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The Chinese Saving Rate: Long-Term Care Risks, Family Insurance, and Demographics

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  • Ayşe İmrohoroğlu

    (University of Southern California)

  • Kai Zhao

    (University of Connecticut)

Abstract

In this paper, we show that a general equilibrium model that properly captures the risks in old age, the role of family insurance, changes in demographics, and the productivity growth rate is capable of generating changes in the national saving rate in China that mimic the data well. Our findings suggest that the combination of the risks faced by the elderly and the deterioration of family insurance due to the one-child policy may account for approximately half of the increase in the saving rate between 1980 and 2010. Changes in the productivity growth rate account for the fluctuations in the saving rate during this period.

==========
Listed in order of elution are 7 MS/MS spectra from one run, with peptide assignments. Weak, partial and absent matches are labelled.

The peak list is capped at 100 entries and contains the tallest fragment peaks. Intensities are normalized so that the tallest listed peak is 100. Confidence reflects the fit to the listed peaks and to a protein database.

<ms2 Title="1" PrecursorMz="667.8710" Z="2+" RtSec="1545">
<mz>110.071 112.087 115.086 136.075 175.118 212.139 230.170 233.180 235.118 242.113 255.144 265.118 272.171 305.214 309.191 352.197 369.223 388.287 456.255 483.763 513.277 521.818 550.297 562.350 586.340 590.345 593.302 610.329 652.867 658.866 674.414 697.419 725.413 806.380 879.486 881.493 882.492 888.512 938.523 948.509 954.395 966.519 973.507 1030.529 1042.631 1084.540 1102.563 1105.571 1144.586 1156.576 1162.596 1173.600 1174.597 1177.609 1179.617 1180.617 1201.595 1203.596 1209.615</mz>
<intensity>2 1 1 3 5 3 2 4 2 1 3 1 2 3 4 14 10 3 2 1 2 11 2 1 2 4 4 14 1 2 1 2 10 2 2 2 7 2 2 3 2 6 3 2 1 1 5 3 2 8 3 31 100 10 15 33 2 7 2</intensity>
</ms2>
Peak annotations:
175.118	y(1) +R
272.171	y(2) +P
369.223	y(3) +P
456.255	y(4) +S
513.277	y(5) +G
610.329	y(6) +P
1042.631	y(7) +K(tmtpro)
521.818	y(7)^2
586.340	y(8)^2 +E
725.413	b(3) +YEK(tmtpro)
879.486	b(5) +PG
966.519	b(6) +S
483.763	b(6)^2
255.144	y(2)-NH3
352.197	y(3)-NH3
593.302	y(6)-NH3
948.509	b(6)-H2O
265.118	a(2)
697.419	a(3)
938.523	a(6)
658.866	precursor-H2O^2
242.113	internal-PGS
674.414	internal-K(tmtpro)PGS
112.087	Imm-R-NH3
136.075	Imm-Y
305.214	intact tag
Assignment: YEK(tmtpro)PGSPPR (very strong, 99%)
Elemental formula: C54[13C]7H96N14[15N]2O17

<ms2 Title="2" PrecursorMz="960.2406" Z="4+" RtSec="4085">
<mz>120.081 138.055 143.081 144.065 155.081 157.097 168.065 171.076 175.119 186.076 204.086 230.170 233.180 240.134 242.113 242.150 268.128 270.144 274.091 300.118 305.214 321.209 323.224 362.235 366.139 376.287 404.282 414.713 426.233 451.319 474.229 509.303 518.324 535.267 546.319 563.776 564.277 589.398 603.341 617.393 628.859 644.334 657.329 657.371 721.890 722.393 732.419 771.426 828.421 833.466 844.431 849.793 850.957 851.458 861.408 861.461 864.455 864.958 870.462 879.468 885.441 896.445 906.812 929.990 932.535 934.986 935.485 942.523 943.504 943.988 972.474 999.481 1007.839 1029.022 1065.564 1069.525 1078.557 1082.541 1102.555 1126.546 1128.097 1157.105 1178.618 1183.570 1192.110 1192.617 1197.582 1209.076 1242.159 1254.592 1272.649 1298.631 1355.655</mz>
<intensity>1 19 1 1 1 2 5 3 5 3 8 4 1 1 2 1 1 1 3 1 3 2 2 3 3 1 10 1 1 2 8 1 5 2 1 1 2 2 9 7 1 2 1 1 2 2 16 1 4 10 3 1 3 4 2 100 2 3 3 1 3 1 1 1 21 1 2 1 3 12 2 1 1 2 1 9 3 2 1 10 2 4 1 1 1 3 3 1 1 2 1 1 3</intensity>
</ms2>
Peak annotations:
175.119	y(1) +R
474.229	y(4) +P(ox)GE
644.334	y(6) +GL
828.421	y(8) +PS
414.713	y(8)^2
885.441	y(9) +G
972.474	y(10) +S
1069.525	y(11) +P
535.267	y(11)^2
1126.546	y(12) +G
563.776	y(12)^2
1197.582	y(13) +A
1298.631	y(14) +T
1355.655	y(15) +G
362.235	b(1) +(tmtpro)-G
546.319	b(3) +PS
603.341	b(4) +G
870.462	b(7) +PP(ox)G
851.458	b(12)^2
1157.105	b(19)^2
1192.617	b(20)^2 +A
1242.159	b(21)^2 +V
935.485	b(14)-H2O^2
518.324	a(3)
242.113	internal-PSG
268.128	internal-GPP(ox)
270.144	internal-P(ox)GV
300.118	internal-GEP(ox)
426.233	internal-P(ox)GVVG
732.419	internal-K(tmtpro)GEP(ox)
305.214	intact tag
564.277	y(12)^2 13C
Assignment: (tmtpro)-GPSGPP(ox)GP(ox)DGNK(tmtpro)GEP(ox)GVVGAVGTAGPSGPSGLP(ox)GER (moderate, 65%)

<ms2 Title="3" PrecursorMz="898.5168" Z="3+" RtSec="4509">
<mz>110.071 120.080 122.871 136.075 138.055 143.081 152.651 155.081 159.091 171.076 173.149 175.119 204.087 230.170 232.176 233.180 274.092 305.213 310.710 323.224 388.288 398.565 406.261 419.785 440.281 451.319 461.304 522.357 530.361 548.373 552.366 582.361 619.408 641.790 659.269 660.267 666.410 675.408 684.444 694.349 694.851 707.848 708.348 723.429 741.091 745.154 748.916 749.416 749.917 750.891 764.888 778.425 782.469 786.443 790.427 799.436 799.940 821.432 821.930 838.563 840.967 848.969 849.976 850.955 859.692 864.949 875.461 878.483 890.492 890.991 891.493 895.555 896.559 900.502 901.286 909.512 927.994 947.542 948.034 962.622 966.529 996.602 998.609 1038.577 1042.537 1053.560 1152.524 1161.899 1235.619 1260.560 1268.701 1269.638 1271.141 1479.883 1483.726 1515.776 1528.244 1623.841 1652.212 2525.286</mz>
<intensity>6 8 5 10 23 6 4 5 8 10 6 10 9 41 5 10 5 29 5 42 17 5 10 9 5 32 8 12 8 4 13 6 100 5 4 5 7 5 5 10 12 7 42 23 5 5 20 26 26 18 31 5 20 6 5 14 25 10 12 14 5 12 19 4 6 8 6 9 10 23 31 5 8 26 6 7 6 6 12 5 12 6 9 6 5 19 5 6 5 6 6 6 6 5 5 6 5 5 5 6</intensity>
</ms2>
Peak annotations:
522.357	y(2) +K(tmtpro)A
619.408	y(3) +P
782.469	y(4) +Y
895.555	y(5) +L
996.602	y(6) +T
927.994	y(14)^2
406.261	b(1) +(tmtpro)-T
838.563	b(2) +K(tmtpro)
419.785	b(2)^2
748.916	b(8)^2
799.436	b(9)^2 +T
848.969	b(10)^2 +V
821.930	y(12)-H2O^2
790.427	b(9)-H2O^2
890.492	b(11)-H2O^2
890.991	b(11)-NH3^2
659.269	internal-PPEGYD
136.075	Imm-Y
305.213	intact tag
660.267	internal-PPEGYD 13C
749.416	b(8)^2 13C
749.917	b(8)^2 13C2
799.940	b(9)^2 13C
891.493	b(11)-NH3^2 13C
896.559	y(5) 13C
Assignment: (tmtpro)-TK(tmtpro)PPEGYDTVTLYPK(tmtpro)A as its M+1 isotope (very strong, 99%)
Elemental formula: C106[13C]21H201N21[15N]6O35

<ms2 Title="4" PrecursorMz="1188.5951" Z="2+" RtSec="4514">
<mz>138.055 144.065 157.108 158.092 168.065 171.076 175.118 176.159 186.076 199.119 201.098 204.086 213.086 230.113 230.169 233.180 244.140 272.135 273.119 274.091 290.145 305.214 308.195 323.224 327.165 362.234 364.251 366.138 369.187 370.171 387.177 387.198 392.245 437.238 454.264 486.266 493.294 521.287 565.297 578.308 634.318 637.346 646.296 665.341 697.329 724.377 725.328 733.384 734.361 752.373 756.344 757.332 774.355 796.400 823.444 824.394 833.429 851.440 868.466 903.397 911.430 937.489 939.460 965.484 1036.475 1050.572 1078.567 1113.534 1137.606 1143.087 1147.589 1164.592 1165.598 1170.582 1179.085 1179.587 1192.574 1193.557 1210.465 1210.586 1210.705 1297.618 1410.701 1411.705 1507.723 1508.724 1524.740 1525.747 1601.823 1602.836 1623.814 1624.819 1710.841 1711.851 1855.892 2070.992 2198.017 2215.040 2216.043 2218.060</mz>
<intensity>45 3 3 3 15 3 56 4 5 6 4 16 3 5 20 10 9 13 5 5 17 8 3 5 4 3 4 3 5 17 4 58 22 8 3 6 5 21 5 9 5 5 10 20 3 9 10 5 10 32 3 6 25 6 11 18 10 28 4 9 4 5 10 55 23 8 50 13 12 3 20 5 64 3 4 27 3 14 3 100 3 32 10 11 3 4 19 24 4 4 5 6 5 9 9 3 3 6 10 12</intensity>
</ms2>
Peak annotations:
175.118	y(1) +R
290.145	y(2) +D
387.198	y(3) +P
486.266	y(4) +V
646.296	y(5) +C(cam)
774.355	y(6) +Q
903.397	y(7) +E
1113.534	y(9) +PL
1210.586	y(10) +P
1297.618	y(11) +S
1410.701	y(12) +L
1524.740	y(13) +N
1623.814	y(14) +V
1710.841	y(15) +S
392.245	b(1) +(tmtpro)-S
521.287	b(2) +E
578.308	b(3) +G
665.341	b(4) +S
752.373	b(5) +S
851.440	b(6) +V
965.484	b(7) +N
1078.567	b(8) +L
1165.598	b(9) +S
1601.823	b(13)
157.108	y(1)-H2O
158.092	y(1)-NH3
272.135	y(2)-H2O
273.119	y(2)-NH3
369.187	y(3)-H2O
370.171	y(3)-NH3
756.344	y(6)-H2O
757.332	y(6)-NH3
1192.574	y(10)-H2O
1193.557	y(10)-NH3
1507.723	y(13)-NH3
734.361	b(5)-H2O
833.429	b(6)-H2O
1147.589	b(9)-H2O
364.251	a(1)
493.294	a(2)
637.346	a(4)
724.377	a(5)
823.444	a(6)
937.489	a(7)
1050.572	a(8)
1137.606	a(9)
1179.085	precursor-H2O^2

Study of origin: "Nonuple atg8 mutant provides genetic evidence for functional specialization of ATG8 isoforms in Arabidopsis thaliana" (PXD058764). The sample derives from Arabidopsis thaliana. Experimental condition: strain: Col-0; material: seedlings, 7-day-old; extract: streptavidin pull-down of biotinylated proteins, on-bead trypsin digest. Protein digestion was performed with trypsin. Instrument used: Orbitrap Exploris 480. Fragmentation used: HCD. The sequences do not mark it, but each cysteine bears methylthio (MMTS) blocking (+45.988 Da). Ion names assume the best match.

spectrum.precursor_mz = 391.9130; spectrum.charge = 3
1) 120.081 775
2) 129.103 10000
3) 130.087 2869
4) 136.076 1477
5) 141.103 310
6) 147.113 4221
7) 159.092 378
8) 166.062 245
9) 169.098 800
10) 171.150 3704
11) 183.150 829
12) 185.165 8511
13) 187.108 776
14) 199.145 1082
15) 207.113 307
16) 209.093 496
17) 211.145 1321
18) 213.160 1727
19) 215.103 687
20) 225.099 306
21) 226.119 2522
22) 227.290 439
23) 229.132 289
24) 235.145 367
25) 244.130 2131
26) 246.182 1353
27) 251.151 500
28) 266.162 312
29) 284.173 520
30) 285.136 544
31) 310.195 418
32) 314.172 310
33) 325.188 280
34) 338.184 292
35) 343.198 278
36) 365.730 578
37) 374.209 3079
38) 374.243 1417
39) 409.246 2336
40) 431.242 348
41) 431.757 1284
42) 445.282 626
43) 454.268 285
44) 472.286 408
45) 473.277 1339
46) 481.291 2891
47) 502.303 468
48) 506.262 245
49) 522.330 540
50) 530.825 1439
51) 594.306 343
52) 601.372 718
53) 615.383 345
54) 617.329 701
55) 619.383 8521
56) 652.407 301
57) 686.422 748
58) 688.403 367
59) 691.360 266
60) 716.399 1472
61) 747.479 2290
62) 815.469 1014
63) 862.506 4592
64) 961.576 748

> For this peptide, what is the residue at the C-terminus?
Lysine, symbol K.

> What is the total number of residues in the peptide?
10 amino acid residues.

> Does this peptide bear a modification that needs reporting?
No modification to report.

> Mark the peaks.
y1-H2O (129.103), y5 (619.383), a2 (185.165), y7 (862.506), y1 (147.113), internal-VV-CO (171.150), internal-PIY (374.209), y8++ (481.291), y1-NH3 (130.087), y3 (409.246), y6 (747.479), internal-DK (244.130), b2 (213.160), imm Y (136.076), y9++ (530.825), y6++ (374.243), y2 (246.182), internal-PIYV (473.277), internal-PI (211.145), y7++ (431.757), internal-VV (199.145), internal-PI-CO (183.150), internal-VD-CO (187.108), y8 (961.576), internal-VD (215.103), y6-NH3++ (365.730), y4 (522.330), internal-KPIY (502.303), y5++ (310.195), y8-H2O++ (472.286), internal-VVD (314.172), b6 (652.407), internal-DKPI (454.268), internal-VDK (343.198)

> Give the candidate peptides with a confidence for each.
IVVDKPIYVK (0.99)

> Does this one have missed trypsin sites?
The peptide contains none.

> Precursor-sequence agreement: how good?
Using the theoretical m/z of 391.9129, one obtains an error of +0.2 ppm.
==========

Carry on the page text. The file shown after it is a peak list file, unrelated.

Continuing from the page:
Suggested Citation

  • Ayşe İmrohoroğlu & Kai Zhao, 2017. "The Chinese Saving Rate: Long-Term Care Risks, Family Insurance, and Demographics," Working papers 2017-17, University of Connecticut, Department of Economics.
  • Handle: RePEc:uct:uconnp:2017-17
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    Cited by:

    1. Gerlagh, Reyer & Jaimes, Richard & Motavasseli, Ali, 2017. "Global demographic change and climate policies," Discussion Paper 2017-035, Tilburg University, Center for Economic Research.
    2. Aaron Cooke & Hyun Lee & Kai Zhao, 2017. "Houses Divided: A Model of Intergenerational Transfers, Differential Fertility and Wealth Inequality," Working papers 2017-22, University of Connecticut, Department of Economics.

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